Collage the entire page with torn newspaper. Brush over with ‘Modge Podge.’
Use masking tape of varying widths to make the tree trunks from top to bottom of the page with some thin branches off the side.
Use Autumn colours to paint the background- could be in layers or mixed all over.
Use a thin brush to paint black paint along the edges of the tree trunks. Using the edge/side of a card, scrape paint inwards along the edges of the trunks to give tone and texture of a birch tree trunk.
Eloise Renouf is an artist, designer and illustrator from the UK whose designs adorn fabric and printed textiles for homewares and greeting cards. She designs all sorts of nature-inspired patterns: from flowers, trees, clouds, birds and leaves. Her overlapping trees use circles, ovals and roundish shapes or ’round cornered’ squares!
First the students made painted paper, using warm coloured paint to print and dab with brushes and texture wands onto warm coloured cover paper. While this was left to dry, they made their background- one class used paint to dab on the grass at the bottom of a piece of blue cover paper; the other class overlapped pieces of green tissue paper along the bottom third of the paper.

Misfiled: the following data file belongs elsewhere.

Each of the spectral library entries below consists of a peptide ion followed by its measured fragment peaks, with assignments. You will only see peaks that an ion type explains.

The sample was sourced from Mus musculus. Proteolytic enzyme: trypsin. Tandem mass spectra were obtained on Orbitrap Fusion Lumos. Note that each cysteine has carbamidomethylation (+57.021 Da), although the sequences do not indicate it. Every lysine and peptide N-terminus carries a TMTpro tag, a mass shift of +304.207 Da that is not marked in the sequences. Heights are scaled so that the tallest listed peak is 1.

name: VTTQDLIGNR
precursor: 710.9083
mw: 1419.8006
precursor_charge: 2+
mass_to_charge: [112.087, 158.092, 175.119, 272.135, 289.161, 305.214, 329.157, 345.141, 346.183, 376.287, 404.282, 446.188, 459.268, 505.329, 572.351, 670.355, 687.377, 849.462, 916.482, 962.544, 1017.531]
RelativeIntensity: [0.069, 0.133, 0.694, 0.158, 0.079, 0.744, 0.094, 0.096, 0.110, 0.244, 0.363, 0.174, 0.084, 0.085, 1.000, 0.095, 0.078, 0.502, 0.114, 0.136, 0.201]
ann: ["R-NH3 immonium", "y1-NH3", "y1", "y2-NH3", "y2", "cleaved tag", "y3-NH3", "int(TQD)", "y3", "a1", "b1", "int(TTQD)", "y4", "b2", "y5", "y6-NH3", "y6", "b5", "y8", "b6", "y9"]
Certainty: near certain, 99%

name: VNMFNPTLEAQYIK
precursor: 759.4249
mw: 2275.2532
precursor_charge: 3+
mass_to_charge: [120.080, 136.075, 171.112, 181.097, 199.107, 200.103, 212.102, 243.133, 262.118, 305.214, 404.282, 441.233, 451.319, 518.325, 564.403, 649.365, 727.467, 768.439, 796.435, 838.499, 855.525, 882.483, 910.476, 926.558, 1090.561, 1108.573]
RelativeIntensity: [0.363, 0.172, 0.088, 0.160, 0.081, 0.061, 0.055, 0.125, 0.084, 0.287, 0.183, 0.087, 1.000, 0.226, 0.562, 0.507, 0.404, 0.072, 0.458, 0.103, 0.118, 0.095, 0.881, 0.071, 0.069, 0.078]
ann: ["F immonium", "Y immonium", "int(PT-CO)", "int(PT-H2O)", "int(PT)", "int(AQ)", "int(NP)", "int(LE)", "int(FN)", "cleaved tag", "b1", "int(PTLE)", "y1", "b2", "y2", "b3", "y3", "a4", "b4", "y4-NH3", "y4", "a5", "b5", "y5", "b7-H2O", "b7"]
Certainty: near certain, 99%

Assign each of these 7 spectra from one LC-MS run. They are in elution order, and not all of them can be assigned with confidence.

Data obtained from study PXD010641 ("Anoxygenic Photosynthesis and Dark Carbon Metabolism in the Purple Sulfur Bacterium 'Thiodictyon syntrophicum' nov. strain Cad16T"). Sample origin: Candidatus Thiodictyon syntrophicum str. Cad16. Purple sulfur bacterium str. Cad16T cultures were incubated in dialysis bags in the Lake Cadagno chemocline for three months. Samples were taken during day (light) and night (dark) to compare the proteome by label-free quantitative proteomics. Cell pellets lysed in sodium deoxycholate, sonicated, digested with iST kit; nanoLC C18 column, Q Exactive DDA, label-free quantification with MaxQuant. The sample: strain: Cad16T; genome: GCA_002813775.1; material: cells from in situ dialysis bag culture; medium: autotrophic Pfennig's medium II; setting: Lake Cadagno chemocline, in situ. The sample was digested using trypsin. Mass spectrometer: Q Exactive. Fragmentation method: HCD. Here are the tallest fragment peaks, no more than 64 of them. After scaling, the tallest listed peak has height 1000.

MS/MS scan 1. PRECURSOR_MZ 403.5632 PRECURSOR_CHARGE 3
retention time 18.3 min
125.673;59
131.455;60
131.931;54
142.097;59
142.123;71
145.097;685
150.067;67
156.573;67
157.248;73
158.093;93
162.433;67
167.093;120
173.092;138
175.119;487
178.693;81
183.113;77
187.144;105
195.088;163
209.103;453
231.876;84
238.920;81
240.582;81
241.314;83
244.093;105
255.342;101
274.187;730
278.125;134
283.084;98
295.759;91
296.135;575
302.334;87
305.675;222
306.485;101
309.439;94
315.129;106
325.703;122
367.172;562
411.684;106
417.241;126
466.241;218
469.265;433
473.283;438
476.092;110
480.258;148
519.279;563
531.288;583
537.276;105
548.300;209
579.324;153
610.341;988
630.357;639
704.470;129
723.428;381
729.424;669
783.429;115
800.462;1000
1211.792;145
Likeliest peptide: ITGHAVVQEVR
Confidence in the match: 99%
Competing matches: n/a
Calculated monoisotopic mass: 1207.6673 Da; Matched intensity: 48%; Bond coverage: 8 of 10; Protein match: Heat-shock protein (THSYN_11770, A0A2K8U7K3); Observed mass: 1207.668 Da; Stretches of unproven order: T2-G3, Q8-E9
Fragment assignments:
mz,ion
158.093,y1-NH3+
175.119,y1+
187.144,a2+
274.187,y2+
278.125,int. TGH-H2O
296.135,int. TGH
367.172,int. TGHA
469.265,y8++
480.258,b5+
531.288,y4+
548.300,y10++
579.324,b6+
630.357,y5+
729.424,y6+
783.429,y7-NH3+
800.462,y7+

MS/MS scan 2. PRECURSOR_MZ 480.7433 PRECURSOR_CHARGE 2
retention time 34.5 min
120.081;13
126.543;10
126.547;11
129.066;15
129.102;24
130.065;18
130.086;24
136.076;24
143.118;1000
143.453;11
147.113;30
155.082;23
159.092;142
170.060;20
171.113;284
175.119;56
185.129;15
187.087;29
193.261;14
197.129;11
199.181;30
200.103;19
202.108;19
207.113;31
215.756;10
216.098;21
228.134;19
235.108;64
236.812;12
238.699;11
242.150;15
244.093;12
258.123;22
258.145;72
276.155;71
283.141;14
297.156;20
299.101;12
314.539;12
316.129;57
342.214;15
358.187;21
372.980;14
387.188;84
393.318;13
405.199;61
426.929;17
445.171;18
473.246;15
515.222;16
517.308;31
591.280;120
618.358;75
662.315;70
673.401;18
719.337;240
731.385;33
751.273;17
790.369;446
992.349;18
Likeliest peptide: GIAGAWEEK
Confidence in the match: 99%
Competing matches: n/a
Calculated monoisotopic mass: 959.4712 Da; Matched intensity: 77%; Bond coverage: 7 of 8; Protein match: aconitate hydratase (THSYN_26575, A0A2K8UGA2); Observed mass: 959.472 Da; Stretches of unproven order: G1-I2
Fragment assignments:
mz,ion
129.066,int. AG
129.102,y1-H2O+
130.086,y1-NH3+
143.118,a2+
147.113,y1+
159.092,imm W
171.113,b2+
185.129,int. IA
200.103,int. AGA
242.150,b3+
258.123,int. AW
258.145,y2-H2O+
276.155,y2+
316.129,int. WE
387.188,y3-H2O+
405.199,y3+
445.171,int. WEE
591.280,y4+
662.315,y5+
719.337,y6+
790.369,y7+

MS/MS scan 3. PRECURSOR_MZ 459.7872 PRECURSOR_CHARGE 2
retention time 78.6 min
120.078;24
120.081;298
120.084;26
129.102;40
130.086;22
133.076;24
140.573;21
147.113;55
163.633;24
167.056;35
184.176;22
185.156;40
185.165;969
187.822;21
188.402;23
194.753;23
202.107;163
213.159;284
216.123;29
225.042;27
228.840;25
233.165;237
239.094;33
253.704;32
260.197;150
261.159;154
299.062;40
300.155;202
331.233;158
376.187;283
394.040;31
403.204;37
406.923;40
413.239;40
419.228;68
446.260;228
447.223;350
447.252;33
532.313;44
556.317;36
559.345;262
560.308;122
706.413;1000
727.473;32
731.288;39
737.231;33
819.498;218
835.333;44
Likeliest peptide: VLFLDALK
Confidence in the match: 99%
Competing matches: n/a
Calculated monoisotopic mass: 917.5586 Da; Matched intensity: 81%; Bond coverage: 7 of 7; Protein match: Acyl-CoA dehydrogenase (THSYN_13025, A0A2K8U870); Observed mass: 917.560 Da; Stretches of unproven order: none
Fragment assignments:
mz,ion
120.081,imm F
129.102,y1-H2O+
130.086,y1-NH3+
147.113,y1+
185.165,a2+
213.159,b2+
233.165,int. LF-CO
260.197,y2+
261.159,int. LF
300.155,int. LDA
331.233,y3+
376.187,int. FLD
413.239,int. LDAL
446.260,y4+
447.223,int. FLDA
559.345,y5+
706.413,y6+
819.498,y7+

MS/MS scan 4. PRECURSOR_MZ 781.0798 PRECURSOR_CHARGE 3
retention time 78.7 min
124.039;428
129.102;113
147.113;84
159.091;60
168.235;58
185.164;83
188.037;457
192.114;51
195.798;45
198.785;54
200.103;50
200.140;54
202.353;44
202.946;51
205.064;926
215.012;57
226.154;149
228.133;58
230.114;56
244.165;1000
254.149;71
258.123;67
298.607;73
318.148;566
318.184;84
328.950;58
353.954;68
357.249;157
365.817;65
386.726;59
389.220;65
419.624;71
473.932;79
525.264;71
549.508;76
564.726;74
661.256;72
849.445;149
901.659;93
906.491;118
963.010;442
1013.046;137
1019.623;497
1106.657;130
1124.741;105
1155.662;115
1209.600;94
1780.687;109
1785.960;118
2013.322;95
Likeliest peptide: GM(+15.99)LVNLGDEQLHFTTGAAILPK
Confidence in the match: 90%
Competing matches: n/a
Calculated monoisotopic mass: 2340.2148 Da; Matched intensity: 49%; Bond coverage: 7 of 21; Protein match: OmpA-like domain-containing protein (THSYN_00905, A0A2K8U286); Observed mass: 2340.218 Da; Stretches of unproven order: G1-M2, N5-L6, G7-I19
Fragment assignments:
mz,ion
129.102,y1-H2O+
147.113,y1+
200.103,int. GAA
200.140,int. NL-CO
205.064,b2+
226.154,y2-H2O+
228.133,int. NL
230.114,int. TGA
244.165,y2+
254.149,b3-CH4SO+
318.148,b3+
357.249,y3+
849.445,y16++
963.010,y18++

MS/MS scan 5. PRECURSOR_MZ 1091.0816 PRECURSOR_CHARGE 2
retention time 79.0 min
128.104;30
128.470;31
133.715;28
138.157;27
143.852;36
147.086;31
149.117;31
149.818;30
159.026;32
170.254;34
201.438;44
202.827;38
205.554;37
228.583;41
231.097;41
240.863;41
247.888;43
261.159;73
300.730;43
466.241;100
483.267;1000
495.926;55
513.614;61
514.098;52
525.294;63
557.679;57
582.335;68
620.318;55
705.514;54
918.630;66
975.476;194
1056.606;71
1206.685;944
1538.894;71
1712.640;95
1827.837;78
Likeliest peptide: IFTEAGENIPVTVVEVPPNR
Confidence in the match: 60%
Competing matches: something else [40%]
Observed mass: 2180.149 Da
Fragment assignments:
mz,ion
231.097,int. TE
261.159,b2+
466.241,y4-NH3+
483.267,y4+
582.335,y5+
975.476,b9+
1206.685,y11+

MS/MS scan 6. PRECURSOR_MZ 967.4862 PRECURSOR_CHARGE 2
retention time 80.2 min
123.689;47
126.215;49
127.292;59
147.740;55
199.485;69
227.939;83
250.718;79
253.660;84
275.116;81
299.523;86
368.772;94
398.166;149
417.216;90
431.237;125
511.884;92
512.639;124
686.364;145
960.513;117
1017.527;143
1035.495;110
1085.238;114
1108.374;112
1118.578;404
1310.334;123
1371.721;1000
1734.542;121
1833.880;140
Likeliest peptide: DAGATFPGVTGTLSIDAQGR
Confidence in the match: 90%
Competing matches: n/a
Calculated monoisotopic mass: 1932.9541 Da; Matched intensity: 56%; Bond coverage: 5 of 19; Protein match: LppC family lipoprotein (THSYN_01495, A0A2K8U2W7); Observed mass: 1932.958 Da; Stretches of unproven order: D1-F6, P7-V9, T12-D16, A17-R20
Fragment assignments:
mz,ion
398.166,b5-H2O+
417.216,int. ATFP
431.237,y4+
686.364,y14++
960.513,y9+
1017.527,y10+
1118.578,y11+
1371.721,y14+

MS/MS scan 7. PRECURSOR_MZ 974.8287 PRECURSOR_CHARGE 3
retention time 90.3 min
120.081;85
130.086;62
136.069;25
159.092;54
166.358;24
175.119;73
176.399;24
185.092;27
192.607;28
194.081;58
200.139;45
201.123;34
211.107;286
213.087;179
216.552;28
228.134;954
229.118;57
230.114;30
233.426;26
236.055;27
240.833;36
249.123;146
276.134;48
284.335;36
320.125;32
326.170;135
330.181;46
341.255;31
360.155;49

The next lesson, students used pre-cut templates mostly in the shape of ovals and round cornered squares to trace the shapes on the back of the painted paper, and cutting out, making sure to share and use other students scraps to get a variety of colours and patterns.
They then used permanent markers to draw a line up the middle of the shape for the tree trunk, then add various lines for branches, using Renouf designs for ideas.
Students then had to arrange their trees with the colours spread into a “back row” on the top half of the page, gluing down, then adding the trunk in the black marker to touch the top of the “ground”. The next row of trees were glued lower, slightly overlapping the back row, and with the various colours spread out.
The trunks drawn from those trees needed to be drawn down a little lower because they are closer!
This took 2 one hour lessons. We had discussions about shape, colour, line, overlapping etc.
My art lesson with Year 1 and 2 students was adapted from “First Grade landscapes” from a Cassie Stephens post.
Lesson plan to purchase with learning intentions, success criteria, lesson activities, linked curriculum and assessment rubric below.
This lesson is great at the beginning of Spring, and fits in nicely with the theme of growth and change. We read the Eric Carle book, “The Tiny Seed”, and discussed how he might have made his pictures.
Students had fun making painted paper, learning about texture, contrast, and warm and cool colours. They made their own petal template shape, cut and arranged them, following steps shown . Full lesson plan below.